# Plane

Pronunciation: /pleɪn/ Explain

A plane is a two dimensional space with infinite length and width, and no thickness. In Euclidean geometry, a plane is considered to be "flat". In other geometries, a plane may or may not be flat.

In Euclidean geometry, a plane can be defined by two distinct lines, by three non-collinear points, or by one line and a point not on the line.

Plane geometry is the geometry of objects in 2 dimensional space.

### Objects and planes

Two or more geometric objects are coplanar if there is a plane that contains all of them. Geometric objects are non-coplanar if there does not exist a plane that contains all of them.

A geometric object is planar if it can be entirely contained within one plane. A geometric object is non-planar if it can not be entirely contained within one plane.

### Planes in 3-Space

Two planes in a 3-space either intersect or are parallel. If two planes are parallel, a line that is perpendicular to the one of the planes is also perpendicular to the other. If two planes intersect, the intersection forms a line. The angle between two intersecting planes is called a dihedral angle. If the dihedral angle between two planes is a right angle, then the planes are perpendicular.

### Types of Planes

Planes are used in many contexts. Here are some of them.

NameIllustrationDescription
Cartesian Plane A plane divided into four quadrants by two perpendicular number lines. The vertical number line represents a dependent variable and the horizontal number line represents the independent variable.
Rectangular coordinate plane
Complex Plane A plane divided into four quadrants by two perpendicular number lines. Complex numbers can be plotted on a complex plane. The vertical number line represents the imaginary part of the complex number, and the horizontal number line represents the real part.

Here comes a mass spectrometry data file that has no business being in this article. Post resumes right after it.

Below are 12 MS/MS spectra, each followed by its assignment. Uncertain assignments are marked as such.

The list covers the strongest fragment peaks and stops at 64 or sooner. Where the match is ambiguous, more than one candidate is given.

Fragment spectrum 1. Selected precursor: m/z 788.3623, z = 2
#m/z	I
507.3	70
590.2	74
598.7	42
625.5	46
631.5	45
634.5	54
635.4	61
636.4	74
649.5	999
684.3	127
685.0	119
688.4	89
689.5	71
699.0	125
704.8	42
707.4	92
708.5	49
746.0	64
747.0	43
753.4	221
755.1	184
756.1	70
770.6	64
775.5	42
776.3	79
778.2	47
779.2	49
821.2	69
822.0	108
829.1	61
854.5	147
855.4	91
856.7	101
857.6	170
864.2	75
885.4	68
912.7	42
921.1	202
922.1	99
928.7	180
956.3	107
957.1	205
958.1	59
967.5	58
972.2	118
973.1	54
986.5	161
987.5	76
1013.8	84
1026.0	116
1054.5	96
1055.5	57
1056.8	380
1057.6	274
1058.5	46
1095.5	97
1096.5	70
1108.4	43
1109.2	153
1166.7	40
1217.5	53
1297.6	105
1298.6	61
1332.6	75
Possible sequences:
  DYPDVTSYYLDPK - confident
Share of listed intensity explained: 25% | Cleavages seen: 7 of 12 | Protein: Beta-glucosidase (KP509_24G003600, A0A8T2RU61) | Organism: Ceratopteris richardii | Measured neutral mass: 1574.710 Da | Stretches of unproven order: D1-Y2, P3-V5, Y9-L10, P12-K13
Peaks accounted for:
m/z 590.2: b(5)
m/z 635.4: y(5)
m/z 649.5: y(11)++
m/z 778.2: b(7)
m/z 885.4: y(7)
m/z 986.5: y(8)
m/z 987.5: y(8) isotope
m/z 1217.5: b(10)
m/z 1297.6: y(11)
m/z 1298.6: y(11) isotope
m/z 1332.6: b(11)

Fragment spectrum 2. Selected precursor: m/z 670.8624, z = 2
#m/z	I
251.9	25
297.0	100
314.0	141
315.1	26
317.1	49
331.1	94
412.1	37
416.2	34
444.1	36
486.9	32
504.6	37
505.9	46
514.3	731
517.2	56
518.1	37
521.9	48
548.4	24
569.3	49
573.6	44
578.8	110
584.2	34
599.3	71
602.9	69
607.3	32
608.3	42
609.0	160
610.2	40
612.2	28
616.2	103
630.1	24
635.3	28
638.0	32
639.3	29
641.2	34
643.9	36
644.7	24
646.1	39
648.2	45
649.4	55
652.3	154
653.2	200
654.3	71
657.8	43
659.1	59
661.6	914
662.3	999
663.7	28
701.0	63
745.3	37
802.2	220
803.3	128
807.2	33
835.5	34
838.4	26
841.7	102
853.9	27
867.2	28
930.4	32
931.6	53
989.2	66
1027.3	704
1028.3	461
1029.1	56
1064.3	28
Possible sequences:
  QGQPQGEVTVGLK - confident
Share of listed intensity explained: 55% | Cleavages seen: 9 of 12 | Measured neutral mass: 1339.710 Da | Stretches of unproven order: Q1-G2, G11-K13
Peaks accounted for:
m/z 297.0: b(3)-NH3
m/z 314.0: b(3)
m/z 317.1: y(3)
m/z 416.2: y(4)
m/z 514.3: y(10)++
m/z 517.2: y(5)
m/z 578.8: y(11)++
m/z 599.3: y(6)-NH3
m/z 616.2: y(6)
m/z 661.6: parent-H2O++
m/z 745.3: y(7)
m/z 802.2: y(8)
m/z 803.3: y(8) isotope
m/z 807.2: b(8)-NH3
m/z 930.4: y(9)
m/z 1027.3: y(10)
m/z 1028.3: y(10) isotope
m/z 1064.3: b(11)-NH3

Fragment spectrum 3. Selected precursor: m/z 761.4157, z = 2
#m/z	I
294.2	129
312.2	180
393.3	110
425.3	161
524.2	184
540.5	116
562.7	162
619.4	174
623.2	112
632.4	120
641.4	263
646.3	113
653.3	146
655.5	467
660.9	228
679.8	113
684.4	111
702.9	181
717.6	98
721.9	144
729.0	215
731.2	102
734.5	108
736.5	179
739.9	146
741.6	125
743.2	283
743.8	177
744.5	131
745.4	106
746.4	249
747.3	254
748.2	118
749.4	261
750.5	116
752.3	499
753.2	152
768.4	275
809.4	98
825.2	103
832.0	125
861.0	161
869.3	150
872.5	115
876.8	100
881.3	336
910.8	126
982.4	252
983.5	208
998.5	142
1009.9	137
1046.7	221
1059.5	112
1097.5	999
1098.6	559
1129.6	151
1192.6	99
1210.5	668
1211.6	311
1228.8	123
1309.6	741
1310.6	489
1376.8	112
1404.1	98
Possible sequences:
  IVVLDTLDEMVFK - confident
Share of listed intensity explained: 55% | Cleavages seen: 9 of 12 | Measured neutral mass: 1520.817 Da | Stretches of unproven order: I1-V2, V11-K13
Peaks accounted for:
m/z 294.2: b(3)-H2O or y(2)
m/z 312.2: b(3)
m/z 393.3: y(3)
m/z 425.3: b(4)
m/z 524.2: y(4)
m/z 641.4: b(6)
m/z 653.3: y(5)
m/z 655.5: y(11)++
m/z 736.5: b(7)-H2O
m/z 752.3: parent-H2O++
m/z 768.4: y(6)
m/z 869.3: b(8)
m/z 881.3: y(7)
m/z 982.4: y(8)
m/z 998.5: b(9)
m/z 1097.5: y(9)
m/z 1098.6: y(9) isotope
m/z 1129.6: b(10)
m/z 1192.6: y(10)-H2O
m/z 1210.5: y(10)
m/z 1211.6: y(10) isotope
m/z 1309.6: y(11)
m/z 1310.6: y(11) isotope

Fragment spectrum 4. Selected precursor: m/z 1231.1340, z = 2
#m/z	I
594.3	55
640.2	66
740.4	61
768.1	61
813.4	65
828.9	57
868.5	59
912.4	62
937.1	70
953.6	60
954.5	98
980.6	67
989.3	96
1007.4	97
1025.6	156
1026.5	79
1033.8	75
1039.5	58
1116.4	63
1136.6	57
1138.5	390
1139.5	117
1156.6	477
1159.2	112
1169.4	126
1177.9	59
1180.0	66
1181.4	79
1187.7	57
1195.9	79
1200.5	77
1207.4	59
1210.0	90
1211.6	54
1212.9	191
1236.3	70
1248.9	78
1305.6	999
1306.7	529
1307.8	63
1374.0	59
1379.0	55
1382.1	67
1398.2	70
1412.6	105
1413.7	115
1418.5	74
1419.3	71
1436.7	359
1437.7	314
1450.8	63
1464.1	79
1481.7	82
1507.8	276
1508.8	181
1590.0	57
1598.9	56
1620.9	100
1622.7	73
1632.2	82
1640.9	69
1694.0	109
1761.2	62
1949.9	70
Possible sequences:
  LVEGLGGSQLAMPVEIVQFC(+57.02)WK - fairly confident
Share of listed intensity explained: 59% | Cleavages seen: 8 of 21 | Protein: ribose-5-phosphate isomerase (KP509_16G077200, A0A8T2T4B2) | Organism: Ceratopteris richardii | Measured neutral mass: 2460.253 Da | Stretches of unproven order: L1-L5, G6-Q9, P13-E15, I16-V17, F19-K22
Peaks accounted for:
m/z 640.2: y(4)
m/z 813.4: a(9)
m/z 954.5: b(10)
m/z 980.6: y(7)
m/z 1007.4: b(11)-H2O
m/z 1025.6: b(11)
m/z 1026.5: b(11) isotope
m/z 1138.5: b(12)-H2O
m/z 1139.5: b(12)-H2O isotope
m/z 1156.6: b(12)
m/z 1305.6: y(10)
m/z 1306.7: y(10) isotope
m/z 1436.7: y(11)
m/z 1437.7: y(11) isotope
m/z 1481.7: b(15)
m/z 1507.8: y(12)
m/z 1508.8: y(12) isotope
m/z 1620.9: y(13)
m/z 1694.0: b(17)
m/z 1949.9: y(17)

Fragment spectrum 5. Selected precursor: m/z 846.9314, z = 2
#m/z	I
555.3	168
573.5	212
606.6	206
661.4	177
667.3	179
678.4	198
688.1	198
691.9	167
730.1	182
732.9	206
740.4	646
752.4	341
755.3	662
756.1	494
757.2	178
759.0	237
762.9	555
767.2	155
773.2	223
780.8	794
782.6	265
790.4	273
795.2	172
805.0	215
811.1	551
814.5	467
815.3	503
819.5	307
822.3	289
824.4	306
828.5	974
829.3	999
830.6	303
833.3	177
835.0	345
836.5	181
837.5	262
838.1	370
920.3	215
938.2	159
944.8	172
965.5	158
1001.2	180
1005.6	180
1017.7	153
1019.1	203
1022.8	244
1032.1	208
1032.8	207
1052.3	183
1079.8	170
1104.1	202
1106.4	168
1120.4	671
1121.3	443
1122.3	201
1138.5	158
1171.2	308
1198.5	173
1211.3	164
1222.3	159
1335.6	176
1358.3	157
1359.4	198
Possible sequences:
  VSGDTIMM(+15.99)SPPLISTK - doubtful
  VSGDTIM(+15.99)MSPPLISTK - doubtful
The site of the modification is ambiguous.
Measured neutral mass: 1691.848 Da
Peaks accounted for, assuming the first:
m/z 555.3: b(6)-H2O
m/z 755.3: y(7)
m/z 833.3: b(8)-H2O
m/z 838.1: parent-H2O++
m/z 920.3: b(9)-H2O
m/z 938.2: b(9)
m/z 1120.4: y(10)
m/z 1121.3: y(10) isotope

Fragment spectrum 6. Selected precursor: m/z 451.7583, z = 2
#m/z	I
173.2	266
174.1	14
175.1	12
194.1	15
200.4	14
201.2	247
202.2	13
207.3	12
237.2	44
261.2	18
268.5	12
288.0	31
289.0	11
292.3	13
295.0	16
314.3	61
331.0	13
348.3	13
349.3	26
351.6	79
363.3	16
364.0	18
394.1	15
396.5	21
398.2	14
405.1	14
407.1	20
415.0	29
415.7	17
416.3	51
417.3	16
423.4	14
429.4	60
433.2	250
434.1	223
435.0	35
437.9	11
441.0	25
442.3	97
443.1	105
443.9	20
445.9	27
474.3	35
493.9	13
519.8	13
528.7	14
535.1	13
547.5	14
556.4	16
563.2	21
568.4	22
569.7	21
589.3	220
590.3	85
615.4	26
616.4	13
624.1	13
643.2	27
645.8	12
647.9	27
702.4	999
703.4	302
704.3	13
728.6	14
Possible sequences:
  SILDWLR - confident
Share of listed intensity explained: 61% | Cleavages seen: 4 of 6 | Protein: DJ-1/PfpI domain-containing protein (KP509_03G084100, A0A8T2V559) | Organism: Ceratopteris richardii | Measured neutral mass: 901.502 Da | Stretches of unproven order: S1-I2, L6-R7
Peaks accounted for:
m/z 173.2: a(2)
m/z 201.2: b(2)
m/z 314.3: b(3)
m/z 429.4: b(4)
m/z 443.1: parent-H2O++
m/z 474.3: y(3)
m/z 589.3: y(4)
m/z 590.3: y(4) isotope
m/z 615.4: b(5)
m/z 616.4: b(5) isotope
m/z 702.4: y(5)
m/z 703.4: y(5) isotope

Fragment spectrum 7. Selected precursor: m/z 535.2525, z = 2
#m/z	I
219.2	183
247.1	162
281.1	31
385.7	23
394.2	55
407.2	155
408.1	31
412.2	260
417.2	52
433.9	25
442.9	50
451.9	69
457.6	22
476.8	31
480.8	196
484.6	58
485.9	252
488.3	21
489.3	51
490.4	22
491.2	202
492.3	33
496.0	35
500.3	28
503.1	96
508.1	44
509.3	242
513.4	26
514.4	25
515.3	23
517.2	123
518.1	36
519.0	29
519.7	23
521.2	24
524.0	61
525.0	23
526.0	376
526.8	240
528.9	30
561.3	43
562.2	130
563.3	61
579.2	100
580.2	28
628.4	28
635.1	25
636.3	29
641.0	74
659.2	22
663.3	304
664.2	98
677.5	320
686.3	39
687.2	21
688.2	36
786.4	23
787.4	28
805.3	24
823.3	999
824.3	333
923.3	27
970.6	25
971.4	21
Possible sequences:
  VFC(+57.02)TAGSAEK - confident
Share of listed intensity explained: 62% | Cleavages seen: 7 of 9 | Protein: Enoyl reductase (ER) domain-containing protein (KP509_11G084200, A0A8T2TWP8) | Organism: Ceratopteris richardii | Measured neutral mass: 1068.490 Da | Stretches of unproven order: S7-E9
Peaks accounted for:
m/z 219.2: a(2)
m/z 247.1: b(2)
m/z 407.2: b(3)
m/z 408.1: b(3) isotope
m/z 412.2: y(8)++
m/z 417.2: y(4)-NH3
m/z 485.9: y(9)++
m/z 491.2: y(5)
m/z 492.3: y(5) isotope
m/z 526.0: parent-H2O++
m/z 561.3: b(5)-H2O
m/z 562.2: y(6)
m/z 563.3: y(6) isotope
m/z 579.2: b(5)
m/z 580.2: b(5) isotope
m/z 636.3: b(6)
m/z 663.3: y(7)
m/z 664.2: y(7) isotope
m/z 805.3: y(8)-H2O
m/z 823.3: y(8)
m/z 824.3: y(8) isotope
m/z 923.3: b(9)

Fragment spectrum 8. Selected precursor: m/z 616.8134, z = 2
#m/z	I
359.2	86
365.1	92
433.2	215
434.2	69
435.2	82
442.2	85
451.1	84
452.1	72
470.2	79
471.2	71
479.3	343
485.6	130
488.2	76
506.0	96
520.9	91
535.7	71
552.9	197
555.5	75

Argand diagram
Half-plane A half-plane is a part of a plane cut off by a line.
Inclined plane
 Click on the blue point and drag it to change the figure. Manipulative 1 - Perpendicular Planes Created with GeoGebra.
A plane that intersects a reference plane. The reference plane is usually horizontal.
Metric planeAny two dimensional space which has a unit of measure for each dimension and a way to find the distance between any two points in the plane. Cartesian coordinates and Polar coordinates are examples of metric planes.
Table 1: Types of planes.

### Postulates and Theorems of Planes

Some of the postulates and theorems dealing with planes are found in table 2. Click on the blue buttons in the manipulatives and drag them to change the figures.

NameManipulativeDescription
Minimum Plane Postulate
A plane contains at least 3 non-collinear points.
Unique Plane Postulate
There is exactly one plane that passes through any 3 non-collinear points.
Same Plane Postulate
If two points lie in a plane, then the entire line joining those points lies in the same plane.
Intersecting Planes Postulate
If two planes intersect, then their intersection is a line.
Point, Line, Plane Theorem
If a point lies outside a line, then there is exactly one plane containing both the point and the line.
Intersecting Lines Plane Theorem
If two lines intersect, then there is exactly one plane containing both lines.
Table 2: Postulates and Theorems of Planes.

### References

1. McAdams, David E.. All Math Words Dictionary, plane. 2nd Classroom edition 20150108-4799968. pg 139. Life is a Story Problem LLC. January 8, 2015. Buy the book

• McAdams, David E.. Coplanar. allmathwords.org. Life is a Story Problem LLC. 3/12/2009.
• Euclid of Alexandria. Elements. Clark University. 9/6/2018. https://mathcs.clarku.edu/~djoyce/elements/elements.html.

McAdams, David E. Plane. 3/26/2019. All Math Words Encyclopedia. Life is a Story Problem LLC. https://www.allmathwords.org/en/p/plane.html.

### Revision History

12/21/2018: Reviewed and corrected IPA pronunication. (McAdams, David E.)